Back in 1999 and devolution to the Scottish Parliament and government, one of the most impressive range of powers that wasn’t reserved to Westminster was land-use planning. It took them a while to use these powers fully. The problems over the Lingerbay super quarry application seemed to make the first parliaments very cautious so in the end they spent years consulting over the reforms introduced in 2006.
One of the big issues that came up in the consultation was Third Party Rights to Appeal – that is the right for the community, or another body who are not the developers applying for planning permission, to appeal a planning decision. The Lib Dems in coalition at the time were quite keen on the idea and there was a lot of murmuring about it, so there was a specific consultation on TPRA. In the end it was rejected and Modernising the Planning System which became the 2006 Act reached this compromise – a refreshed plan-led system would engage communities much more in the plan development cycle, which would include neighbour notification of major developments included in the plan. Developers would also have a duty to engage local communities on major developments. By the time I was doing my MSc in Urban and Regional Planning this was the planning policy zeitgeist – not only would communities feel listened to, but the streamlined system would ensure good developments were brought forward speedily. The focus was the community.
In 2007, when the SNP won their first election victory to the Scottish Parliament, there was some concern that their focus on “sustainable economicgrowth” would mean a complete revision of the 2006 Act for a neo-liberal development free-for-all. Luckily, John Swinney was won over to the merits of the reformed system and implementation ploughed ahead. A week ago I was at a two day session with a group of planners at the Scottish Government to learn how things had gone. It was a very good session and, any planners reading this, if you get the chance to attend I would recommend it, however…
Two things struck me. Firstly, and I said this at the time, the community has vanished from Scottish planning. The “line to take” among Scottish Government planners now is that “in these difficult economic times” we must deliver “sustainable economic growth”. To be fair, this focus on delivery economic development through planning (rather than, say, enhancing our natural environment, or engaging communities) in Scotland is a lot more pro-planning than it is in Westminster (HT @Bristol21). The planning system is still seen as a good and effective way to deliver development. However, I’m pretty sure that six years ago the focus would have very much been on engaging the community in the development process, whereas now it is very much planners delivering a “good” plan on time and then helping to deliver development.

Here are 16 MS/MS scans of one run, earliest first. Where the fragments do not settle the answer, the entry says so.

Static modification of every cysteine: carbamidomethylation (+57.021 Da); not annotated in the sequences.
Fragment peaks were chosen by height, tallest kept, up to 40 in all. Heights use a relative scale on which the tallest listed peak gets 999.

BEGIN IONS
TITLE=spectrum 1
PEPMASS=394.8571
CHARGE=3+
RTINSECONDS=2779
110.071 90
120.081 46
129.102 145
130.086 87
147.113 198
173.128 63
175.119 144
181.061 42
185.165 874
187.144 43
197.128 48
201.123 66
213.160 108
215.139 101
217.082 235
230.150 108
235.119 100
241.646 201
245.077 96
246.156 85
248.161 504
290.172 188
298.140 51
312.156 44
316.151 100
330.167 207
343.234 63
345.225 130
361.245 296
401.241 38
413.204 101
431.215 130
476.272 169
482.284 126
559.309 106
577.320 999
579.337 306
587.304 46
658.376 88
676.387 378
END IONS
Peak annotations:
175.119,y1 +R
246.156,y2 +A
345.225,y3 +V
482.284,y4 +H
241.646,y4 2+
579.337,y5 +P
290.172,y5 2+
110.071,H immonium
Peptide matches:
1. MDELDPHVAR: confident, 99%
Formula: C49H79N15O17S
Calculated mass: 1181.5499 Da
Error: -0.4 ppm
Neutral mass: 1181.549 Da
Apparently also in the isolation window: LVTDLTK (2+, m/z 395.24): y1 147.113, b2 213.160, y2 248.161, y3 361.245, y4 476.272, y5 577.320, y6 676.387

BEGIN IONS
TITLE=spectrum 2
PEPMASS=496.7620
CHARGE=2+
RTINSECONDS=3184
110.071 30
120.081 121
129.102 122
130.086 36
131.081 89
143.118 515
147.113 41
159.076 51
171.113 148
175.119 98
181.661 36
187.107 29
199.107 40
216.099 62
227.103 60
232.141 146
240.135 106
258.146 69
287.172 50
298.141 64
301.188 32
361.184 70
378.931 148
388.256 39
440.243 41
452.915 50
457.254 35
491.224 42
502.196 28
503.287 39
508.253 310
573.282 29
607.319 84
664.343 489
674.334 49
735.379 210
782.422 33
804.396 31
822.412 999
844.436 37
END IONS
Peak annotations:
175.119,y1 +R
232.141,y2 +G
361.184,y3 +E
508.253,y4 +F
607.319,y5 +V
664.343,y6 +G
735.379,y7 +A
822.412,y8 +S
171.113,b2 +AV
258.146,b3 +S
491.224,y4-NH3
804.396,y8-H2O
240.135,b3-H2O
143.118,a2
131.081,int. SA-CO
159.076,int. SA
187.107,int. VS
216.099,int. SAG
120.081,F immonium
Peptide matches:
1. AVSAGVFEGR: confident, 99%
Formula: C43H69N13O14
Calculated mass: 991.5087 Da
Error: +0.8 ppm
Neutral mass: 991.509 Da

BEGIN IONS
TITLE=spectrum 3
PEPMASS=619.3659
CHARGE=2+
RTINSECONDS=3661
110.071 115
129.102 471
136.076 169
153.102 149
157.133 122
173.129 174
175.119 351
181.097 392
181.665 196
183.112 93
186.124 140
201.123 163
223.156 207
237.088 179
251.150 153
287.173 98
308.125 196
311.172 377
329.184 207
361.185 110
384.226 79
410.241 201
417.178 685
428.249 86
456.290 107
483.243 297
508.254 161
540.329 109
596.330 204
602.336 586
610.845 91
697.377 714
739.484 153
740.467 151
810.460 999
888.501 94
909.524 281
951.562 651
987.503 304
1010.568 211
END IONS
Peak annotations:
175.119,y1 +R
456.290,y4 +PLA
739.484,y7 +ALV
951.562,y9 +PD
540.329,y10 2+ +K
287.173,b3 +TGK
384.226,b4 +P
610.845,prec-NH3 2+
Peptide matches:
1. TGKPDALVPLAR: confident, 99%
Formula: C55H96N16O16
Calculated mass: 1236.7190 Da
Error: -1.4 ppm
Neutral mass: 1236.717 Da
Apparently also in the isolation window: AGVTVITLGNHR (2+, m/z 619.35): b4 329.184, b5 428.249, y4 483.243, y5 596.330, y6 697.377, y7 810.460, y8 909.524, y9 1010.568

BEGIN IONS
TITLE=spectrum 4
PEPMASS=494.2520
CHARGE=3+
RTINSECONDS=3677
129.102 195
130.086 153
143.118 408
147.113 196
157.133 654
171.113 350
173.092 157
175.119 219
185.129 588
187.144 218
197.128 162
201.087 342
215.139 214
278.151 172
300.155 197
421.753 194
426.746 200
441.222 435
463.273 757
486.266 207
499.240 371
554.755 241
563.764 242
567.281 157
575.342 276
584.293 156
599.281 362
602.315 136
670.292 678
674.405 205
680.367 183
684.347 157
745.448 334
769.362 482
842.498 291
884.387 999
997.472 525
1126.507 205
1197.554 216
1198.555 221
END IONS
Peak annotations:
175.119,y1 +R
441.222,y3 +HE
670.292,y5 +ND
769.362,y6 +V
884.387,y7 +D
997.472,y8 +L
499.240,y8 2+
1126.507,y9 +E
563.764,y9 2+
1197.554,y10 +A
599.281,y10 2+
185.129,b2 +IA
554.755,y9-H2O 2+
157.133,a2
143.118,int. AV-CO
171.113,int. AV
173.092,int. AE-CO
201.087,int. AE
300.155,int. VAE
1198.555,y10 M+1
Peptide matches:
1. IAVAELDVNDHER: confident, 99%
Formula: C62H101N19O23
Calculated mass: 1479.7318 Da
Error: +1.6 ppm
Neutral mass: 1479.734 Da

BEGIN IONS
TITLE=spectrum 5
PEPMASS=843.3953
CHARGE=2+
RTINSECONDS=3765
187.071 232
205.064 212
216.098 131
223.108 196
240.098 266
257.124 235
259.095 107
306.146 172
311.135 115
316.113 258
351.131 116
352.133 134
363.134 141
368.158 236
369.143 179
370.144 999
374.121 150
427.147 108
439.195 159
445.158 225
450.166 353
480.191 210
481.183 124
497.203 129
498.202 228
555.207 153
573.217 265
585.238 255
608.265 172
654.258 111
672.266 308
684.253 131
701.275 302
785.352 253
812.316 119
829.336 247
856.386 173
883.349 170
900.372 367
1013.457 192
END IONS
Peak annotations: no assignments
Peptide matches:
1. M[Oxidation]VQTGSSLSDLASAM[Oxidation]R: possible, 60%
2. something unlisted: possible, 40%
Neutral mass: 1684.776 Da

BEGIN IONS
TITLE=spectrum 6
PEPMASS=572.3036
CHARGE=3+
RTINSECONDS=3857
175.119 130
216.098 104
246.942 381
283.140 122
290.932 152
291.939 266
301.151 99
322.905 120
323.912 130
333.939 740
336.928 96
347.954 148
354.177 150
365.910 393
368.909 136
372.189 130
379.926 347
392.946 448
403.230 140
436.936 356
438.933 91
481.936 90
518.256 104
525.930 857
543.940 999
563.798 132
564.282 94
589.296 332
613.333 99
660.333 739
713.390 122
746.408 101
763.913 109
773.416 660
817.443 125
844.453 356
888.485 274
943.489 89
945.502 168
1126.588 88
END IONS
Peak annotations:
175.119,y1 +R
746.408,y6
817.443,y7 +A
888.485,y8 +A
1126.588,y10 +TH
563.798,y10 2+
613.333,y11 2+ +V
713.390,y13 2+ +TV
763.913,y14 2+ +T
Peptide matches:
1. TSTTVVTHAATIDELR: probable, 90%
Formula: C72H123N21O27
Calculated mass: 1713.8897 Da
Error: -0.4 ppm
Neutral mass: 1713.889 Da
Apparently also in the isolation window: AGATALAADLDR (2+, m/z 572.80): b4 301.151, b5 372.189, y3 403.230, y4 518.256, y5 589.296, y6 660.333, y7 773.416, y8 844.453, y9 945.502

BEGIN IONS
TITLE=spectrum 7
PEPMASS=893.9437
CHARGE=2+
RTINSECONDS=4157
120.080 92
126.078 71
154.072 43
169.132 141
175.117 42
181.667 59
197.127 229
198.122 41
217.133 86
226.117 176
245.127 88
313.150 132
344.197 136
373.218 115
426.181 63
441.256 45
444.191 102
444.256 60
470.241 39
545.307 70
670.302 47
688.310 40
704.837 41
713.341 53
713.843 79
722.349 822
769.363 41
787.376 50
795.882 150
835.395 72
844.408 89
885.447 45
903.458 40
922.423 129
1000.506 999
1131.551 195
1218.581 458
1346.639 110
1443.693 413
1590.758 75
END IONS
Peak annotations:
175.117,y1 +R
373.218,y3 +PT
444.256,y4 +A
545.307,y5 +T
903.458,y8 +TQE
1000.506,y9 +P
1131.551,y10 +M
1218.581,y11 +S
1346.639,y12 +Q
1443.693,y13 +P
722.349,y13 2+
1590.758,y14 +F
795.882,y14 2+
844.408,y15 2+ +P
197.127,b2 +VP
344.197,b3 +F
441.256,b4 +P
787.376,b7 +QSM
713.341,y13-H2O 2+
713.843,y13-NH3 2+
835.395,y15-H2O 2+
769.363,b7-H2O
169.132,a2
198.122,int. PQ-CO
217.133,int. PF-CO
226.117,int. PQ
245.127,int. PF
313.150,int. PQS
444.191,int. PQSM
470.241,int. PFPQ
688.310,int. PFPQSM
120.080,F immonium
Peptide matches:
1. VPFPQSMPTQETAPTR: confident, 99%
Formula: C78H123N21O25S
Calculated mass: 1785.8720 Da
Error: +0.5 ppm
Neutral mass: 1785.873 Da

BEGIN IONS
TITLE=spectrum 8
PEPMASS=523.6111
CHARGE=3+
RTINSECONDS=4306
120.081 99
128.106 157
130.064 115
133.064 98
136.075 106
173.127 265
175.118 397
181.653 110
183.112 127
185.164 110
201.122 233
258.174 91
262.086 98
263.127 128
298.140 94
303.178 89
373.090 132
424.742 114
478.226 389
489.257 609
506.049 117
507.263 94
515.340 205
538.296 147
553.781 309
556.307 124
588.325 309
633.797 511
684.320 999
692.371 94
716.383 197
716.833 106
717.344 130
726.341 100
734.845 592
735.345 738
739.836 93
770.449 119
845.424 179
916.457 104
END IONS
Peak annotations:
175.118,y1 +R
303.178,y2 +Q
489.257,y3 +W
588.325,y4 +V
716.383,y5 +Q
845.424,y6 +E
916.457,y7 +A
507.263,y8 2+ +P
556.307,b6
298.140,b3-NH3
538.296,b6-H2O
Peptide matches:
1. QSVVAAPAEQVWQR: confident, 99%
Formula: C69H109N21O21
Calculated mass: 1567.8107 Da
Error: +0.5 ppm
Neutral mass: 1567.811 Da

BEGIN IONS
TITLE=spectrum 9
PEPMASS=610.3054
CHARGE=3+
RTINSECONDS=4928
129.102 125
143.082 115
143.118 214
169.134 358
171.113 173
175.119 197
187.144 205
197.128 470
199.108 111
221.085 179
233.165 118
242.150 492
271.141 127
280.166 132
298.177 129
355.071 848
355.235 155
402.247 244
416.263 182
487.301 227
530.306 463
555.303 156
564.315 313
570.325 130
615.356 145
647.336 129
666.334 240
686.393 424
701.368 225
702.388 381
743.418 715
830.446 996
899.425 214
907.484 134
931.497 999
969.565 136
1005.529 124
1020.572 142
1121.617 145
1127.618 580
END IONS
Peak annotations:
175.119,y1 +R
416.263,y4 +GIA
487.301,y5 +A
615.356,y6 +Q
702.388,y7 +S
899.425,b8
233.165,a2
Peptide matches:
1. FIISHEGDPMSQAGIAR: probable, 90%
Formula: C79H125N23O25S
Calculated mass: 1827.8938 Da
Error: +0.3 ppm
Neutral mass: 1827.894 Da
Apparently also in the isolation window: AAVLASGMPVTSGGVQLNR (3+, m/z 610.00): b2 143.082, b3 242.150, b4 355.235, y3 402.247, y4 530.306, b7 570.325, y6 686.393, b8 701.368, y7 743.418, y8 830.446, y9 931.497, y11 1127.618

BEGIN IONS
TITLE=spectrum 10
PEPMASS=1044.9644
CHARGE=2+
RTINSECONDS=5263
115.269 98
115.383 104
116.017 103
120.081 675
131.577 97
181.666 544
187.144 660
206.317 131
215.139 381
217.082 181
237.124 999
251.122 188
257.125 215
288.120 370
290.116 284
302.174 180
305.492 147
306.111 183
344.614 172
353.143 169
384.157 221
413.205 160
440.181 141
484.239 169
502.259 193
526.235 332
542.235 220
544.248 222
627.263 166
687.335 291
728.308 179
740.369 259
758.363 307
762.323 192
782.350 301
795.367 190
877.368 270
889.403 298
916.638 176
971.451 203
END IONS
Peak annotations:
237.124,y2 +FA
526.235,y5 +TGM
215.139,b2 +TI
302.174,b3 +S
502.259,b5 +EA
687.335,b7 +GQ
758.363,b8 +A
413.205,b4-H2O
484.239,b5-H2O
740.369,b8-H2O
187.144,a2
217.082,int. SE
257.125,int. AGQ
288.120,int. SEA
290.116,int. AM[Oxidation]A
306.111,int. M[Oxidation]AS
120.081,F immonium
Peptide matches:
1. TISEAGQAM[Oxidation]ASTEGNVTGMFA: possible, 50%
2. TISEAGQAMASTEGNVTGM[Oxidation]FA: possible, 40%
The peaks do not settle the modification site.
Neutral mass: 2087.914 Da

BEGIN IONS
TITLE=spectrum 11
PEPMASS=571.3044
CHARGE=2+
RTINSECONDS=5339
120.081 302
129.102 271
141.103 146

This leads me onto the other thing I always find when I go to events with practising planners. As they work within the planning system they are utterly obsessed by it. There’s definitely an actor-network theory study to be done in how the “planning process” is reified by planners into the enabler or thwarter of all development. I think this is why practitioners and academics often talk past each other in land-use planning. While I find the fascination with process interesting in an abstract sense, the actual working of the minutiae of planning law in practice bores me to tears. I’m interested in the abstract theories that lie behind the whole planning system – the sort of stuff that answers the questions “why do we plan”. Reflecting on this on the hoof as I write, I suppose one need for us as planning academics is to highlight how this theory explains why planning processes are the way they are – you’re essentially trying to make a decision (in most cases) weighing up all sorts of difficult ontological and epistemological questions that cannot be answered with a “good” plan or a model policy.
But the process does matter. Previously I’ve blogged about the disaster of Leith Docks and why I chose not to attend a consultation event for a decision that has seemingly been made. A recent contract call from Scottish Enterprise furthers my cynicism. The future use of Leith Docks was, as I understood it, an issue to be discussed in the Main Issues Report of the next City of Edinburgh Local Plan. It seems that the issue has already been decided for us by Scottish Enterprise.
The state of land ownership in Leith Docks, again recently in the news because part of it is not owned by a company based in the tax-haven of the British Virgin Islands, and the mess of the development process really highlights how the process does matter if we want to deliver good development. However, the process does not need tinkering to get away from quirks of law that aren’t working right, it needs much more dramatic reform to place the public interest at the heart of planning. And these reforms, including to land law as well as planning, need to prioritise development where it needs to and should happen, for example in deprived neighbourhoods. But neither is the prioritising of the community’s views over all others a proper aim for the planning system – that way we run the risk of empowering the powerful and producing fruitless debate about development – as some recent development processes in Edinburgh are showing.
With these vague ramblings in mind, I’d advise you to go and have a look at the draft manifesto (PDF) of the Planners Network UK – a really good statement of positive planning principles at all spatial scales.